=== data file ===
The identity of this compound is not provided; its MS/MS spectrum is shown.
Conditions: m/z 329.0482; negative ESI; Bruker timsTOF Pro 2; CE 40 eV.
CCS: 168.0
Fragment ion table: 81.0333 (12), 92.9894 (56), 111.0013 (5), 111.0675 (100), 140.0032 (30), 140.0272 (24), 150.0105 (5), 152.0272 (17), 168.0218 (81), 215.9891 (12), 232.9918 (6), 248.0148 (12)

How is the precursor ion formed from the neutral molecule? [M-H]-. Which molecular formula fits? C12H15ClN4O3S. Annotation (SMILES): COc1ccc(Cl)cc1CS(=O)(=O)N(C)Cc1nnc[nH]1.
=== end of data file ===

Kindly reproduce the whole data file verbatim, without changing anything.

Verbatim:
The identity of this compound is not provided; its MS/MS spectrum is shown.
Conditions: m/z 329.0482; negative ESI; Bruker timsTOF Pro 2; CE 40 eV.
CCS: 168.0
Fragment ion table: 81.0333 (12), 92.9894 (56), 111.0013 (5), 111.0675 (100), 140.0032 (30), 140.0272 (24), 150.0105 (5), 152.0272 (17), 168.0218 (81), 215.9891 (12), 232.9918 (6), 248.0148 (12)

How is the precursor ion formed from the neutral molecule? [M-H]-. Which molecular formula fits? C12H15ClN4O3S. Annotation (SMILES): COc1ccc(Cl)cc1CS(=O)(=O)N(C)Cc1nnc[nH]1.